A legacy worth cherishing


Poetry and jazz dominated the official state memorial service of poet and academic Prof Keorapetse Kgositsile’s memorial at the Johannesburg City Hall yesterday.

The dignified service was attended by dignitaries such as Ronnie Kasrils and Pallo Jordan, as well as the MEC for infrastructure development Jacob Mamabolo, the director-general for Arts and Culture Vusumuzi Mkhize and ANC chairperson Parks Tau.

Poets attended, such as Lebo Mashile, Tumi Molekane, Sello Maake Ncube, Steve Dyer, Natalie Molebatsi and Jonas Gwangwa.

Speaker after speaker acknowledged Bra Willie’s humility and selfless spirit.

“He was an embodiment of the best we can be and was far ahead of us. He understood that things come to an end. His words give us comfort and warmth as he showed us it is possible to be successful and yet remain humble. And that we should not use our success and achievement to humiliate others,” Mamabolo said.

Speaking on behalf of the Minister of Arts and Culture, Nathi Mthethwa, the director-general for the department, Vusumuzi Mkhize said the minister and his office would make sure they keep his legacy alive.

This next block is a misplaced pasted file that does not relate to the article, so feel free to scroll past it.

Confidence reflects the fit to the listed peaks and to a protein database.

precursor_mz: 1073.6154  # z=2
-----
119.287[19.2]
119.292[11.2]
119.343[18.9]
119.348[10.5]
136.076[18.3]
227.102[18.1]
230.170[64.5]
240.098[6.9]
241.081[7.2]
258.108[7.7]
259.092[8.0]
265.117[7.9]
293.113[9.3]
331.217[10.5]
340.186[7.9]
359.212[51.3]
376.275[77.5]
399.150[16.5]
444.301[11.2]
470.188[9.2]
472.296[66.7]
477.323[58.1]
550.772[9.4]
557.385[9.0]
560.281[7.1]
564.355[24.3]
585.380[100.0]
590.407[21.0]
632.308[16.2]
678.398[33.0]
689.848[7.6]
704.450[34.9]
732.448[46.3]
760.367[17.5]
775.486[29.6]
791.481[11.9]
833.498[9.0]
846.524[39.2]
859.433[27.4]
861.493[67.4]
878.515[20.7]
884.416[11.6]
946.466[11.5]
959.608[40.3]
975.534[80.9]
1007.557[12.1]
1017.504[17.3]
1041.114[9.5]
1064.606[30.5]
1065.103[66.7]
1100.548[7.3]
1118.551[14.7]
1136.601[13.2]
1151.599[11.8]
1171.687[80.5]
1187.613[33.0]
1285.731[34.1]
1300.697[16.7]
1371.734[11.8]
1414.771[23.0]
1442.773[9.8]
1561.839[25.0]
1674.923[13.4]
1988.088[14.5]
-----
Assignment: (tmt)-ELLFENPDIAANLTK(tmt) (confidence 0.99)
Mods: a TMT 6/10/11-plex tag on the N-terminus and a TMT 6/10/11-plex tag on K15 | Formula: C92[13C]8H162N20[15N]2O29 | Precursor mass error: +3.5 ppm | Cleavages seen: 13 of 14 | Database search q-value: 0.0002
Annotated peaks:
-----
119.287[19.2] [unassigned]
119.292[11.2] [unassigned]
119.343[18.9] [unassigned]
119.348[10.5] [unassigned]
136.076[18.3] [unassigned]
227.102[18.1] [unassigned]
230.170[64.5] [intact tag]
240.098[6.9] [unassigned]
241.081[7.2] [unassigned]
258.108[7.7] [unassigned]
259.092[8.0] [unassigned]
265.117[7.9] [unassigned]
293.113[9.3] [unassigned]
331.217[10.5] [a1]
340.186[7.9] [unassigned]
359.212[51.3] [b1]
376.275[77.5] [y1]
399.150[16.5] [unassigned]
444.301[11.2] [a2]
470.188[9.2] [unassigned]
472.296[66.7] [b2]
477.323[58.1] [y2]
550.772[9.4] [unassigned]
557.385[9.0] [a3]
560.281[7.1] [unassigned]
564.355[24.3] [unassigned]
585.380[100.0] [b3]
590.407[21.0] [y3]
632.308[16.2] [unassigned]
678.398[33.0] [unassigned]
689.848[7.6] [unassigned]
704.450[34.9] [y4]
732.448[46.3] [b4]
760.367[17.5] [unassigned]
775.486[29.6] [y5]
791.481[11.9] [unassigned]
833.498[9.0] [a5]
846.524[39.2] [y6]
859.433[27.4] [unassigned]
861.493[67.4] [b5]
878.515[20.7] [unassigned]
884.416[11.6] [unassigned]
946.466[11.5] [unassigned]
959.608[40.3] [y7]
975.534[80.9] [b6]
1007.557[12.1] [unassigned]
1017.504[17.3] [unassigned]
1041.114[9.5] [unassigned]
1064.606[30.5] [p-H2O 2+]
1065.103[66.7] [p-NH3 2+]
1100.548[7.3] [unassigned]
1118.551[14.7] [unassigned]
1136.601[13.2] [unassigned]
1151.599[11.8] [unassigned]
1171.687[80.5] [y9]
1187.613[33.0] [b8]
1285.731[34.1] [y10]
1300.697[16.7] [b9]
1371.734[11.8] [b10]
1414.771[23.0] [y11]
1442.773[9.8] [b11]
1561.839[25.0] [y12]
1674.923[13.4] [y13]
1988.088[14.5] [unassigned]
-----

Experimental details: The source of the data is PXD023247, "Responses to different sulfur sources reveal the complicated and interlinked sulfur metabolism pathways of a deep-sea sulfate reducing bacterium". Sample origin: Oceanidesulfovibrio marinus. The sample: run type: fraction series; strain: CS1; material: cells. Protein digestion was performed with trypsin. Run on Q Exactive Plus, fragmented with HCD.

“It is indeed a sad day for our nation. The minister sends his heartfelt condolences to the Kgositsile family. Indeed as the minister said: ‘A giant tree has fallen’.

“He was not only a father and a husband but a freedom fighter and a soldier, who shall be remembered for his distinct intellect and assertive, carefully considered words.”

Gwangwa who shared plenty of memories of the professor from high school all the way to exile and back also paid tribute to his long-time friend, acknowledging his contribution to speeches he wrote for Miriam Makeba and others.